I’ve been thinking more about memories, memoirs, telling personal stories rather than just fictitious ones.

So how do you start a memoir?  Where?  I’m tempted to look it up.  “Top 10 Ways to Start Off Writing Your Memoirs.”  “You Weren’t Paying Attention, Were You: 5 Strategies for Assembling Your Past Without Pissing Off Your Relatives Too Badly.”  Surely the Internet knows all.

This morning, I stopped and looked at John Cleese’s memoirs at Costco, while Lee and I were looking for Christmas cookies on sale.  It started with the first time he performed, I believe.  Which made sense, if you think of “John Cleese” as being summed up as “a performer,” and the sum total of his life as being “my development as a performer,” “performing,” and “aftermath of being in Monty Python and a few other things.”  It’s what people want to know about; the rest of his life is a lagniappe, local color.

What, then, is the story of my life?  I’m not dead yet; I can’t really have been said to have achieved much.  I’m not an achiever.  I’m ambitious, but that’s not the same thing.  I haven’t done anything worthy of note, and I can’t remember details for shit (or be bothered to pay attention to them in the first place).  So what is there for me to say?

And yet – the world has moved on since I was a kid, and there are things (good and bad) that we’ll never get back, and if someone doesn’t write them down, where are they?  And I find that being part of a family in which all possible embarrassments are kept secret means that a lot of my inherited history has vanished, and I don’t want to do that to my daughter.  I rely on the fact that most of my dad’s family are very ADD-like.  I tell people that fact (if it is a fact) all the time.  I can’t shut up about it.  Here are people who should have been on drugs.  Instead they broke horses.  Among other things, it helps me understand, when my daughter brings her (almost invariably) ADD-diagnosed friends home with her, why they have no idea how to cope with anything.  Their families didn’t have those myths.  They don’t know what to do with people of high energy.  My family knew what to do about ADD (on the one side) and depression (on the other).  Mostly.  There was one of my cousins who destroyed himself with heroin after his father refused to understand his need to be creative.  A waste of time.  A cautionary tale – but nobody will take anything from it, if it’s never told.  There are reasons for me to write things down.  So I will.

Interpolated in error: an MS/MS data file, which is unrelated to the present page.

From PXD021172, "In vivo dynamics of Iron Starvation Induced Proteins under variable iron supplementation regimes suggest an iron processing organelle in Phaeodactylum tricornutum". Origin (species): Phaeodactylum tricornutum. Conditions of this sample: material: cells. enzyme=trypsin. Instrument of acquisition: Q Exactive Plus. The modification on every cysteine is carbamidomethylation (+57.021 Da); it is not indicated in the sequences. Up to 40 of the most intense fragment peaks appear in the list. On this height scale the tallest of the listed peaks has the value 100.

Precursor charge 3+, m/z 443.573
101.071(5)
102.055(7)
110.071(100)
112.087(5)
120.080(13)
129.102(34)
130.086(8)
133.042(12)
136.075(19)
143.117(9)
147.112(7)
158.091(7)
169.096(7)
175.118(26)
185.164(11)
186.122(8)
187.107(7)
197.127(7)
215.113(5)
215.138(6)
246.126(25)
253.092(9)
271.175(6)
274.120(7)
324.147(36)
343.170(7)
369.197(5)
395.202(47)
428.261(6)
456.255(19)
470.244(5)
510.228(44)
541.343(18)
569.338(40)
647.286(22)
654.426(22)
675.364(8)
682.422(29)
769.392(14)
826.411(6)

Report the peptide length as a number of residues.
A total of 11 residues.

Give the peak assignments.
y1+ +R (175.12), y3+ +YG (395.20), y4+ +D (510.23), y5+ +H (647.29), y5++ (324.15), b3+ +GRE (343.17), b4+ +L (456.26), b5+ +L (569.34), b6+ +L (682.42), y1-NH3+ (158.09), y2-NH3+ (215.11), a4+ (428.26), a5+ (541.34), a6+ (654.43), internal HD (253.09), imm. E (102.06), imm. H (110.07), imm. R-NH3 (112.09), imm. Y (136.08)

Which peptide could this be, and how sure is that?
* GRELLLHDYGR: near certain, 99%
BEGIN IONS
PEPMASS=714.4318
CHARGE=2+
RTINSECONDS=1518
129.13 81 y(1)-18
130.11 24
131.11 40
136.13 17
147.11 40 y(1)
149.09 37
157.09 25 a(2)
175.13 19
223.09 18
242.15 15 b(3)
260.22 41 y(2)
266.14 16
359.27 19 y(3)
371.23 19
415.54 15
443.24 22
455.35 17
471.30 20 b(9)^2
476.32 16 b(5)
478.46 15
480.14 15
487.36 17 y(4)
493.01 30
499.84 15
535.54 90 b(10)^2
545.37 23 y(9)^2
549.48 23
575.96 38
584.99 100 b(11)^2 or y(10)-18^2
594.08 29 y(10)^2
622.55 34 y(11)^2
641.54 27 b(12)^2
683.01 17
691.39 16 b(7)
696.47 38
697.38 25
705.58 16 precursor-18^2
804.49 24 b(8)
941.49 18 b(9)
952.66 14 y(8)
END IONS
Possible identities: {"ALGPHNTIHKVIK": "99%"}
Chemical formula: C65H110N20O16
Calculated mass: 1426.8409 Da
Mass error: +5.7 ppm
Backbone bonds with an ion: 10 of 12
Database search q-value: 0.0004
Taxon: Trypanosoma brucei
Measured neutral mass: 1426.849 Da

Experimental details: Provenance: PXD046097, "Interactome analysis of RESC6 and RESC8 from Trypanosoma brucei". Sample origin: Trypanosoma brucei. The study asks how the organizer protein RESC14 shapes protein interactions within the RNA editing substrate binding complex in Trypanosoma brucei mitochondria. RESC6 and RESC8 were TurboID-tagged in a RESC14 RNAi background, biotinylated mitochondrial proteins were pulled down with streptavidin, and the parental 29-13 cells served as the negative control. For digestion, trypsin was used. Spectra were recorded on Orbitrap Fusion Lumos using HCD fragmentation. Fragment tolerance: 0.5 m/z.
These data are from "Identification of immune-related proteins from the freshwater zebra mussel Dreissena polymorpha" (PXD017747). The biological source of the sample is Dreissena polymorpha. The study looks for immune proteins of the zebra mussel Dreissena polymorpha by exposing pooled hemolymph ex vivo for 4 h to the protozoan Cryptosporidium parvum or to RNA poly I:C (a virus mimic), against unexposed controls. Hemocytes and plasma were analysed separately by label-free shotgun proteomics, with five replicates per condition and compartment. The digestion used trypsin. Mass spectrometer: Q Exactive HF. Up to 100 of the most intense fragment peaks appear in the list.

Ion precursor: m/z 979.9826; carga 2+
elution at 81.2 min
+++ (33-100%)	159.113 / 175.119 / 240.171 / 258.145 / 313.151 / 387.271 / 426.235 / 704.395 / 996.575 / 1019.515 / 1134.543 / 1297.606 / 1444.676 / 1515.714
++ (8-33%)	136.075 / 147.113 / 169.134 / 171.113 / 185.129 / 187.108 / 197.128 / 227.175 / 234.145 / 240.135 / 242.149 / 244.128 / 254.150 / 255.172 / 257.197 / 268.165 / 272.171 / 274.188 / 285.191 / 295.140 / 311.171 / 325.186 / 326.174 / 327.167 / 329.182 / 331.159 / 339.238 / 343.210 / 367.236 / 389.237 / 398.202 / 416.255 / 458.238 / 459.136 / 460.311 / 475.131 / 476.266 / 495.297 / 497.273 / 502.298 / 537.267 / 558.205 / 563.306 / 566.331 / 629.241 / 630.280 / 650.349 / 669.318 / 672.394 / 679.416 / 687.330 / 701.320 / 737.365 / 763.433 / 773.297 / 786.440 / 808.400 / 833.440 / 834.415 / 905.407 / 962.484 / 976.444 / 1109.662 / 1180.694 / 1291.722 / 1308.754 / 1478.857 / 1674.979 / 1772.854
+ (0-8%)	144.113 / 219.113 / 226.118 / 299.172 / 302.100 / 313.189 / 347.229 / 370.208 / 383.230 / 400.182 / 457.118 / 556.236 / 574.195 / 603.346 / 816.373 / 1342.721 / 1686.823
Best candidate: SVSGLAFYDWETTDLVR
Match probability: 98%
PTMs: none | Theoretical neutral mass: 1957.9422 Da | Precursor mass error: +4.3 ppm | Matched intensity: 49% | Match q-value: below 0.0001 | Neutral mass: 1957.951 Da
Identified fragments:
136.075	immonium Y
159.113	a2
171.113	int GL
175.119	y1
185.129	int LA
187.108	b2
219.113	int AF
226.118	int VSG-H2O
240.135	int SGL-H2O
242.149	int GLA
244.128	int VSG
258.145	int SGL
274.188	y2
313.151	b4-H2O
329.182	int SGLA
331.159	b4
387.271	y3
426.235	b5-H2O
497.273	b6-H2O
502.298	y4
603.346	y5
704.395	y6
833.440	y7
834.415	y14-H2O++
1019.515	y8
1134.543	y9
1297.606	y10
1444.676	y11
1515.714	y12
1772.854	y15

There were no Christmas cookies on sale at Costco.  The receipt-checker girl at the exit wanted to know if we’d found what we were looking for.  She recommended we check for cookies in the cookie aisle, because they’d been moved; there had been Swiss cookies around there somewhere for $3.  Off we went, not because at that point Lee particularly wanted the cookies, but because she was nice.  I’m a sucker for nice.  We didn’t find the $3 Swiss cookies, but later went to the Trader Joe’s nearby.